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History of Political Economy 32.3 (2000) 701-703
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Politics, Religion, and Classical Political Economy in Britain:
John Stuart Mill and His Followers
Politics, Religion, and Classical Political Economy in Britain: John Stuart Mill and His Followers. By Jeff Lipkes. New York: St. Martin’s Press, 1999. ix; 228 pp. $79.95.
This book, based on the dissertation that won the History of Economics Society’s Dorfman Prize in 1995, explores the final phase of John Stuart Mill’s career as economist, philosopher, and social reformer. Its particular concern is with the “Blackheath Park” disciples who were drawn to Mill’s dinner parties and into his intellectual orbit in the years between his wife’s death in 1858 and his own in 1873. The Mill circle included John Elliot Cairnes, Henry Fawcett, William Thomas Thornton, and T. E. Cliffe Leslie. Lipkes argues that not only did influence flow from the “master” to his disciples but also in the reverse direction, helping to account for some changes in Mill’s economic and religious views toward the end of his life. Those changes, briefly, consisted of a “growing religiosity” and an “increased skepticism… about economic laws,” or, more generally, an “increased economic heterodoxy” (13–14).
Part 1 opens with an introductory chapter in which Lipkes notes the alternating cycles of public engagement and withdrawal that marked Mill’s long career. His [End Page 701] purpose, it seems, is to demonstrate that Mill, for all the force and brilliance of his intellect, was highly amenable to the guidance of others: his father, then Harriet Taylor, then his stepdaughter Helen, and finally, in some ways, the members of the Mill circle. Four chapters follow which focus on Mill himself. Chapter 2 reviews the Ricardian and normative grounds of Mill’s positions on the issues of birth control, peasant proprietorships, and the aristocracy-dominated social order (the last of which Mill radically opposed). Chapter 3 examines the way in which Mill made the earnest pursuit of mankind’s improvement an alternative “religion of humanity” in place of Christianity. His two most favored strategies in later years for “improving mankind” were the emancipation of women and the empowerment of workers through land reform and cooperative production.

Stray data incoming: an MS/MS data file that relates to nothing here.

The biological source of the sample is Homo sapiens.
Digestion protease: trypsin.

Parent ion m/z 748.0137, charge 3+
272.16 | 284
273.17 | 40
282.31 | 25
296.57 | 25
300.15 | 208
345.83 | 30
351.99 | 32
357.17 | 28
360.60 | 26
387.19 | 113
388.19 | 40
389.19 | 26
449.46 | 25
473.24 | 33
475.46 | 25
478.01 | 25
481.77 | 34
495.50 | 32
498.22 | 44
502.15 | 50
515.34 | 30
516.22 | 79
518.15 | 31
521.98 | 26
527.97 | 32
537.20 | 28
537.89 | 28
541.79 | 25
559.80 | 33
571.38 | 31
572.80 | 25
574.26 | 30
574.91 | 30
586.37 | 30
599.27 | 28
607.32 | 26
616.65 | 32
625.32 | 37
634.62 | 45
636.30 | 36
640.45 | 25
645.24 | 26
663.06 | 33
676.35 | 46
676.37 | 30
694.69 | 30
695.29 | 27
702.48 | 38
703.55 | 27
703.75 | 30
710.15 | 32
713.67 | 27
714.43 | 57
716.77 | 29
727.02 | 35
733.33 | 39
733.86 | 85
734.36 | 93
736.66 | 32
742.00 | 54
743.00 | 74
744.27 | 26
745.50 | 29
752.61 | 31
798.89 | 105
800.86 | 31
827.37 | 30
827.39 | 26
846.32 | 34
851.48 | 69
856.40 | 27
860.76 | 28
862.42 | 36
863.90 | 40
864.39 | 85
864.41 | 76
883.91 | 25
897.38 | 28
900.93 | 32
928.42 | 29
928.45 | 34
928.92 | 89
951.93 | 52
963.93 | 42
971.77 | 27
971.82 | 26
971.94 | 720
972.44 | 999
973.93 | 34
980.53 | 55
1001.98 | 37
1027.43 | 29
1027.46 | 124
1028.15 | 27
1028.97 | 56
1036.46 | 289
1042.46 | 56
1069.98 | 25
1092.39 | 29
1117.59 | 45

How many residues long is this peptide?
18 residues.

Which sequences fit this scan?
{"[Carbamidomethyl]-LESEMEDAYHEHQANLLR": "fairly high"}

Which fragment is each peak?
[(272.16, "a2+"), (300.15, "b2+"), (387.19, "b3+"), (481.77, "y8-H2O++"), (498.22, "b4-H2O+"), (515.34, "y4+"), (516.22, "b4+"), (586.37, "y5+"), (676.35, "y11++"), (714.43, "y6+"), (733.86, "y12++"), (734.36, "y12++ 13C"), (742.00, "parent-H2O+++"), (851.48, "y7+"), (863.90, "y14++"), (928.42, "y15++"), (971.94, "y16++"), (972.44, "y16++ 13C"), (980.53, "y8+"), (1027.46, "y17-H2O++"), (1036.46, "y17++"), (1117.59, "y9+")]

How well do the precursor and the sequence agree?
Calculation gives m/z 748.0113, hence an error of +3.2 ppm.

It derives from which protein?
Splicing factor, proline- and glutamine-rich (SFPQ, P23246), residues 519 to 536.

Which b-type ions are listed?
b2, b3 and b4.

In chapter 4, Lipkes takes up the question of Mill’s partial change of heart on religion as evidenced in the posthumously published Three Essays on Religion. Here the great exponent of the Religion of Humanity expressed a newfound appreciation for the virtues of Christianity and especially those exemplified by Christ himself. This new, more tolerant attitude came as a shock and disappointment to one of Mill’s prominent followers, John Morley, editor of the Fortnightly Review, although it brought Mill more into line with some other members of his circle and of course with Victorian culture generally. In chapter 5, Mill’s late-career deviations from economic orthodoxy—bluntly characterized by the author as “confusion, equivocation, [and] contradictions” (44)—are closely examined. Lipkes properly pays special attention to the notorious recantation of the wages fund doctrine; his treatment of the issue is incisive and should be the starting point for anyone seeking a competent, current overview. His conclusion that Mill compromised analytical rigor in the interests of a political objective—supporting trade-union efforts to raise their members’ standard of living—is persuasive.
Part 2 trains the spotlight on the Mill circle itself. A prefatory chapter asks what Mill gained from the circle (answer: ego satisfaction and willing supporters for his various causes) and what the circle gained from him (personal association with a man of acknowledged greatness and his progressive causes). Lipkes concedes that the group was anything but monolithic. He divides the economists into two distinct categories, “loyalists” and “heretics,” where the descriptive terms refer to basic methodological and doctrinal alignments vis-à-vis Mill’s version of classical economics. The “loyal” Cairnes and Fawcett are the subjects of chapters 7 and 8, the “heretical” Thornton and Leslie, of 9 and 10. In each case, Lipkes highlights the relevant...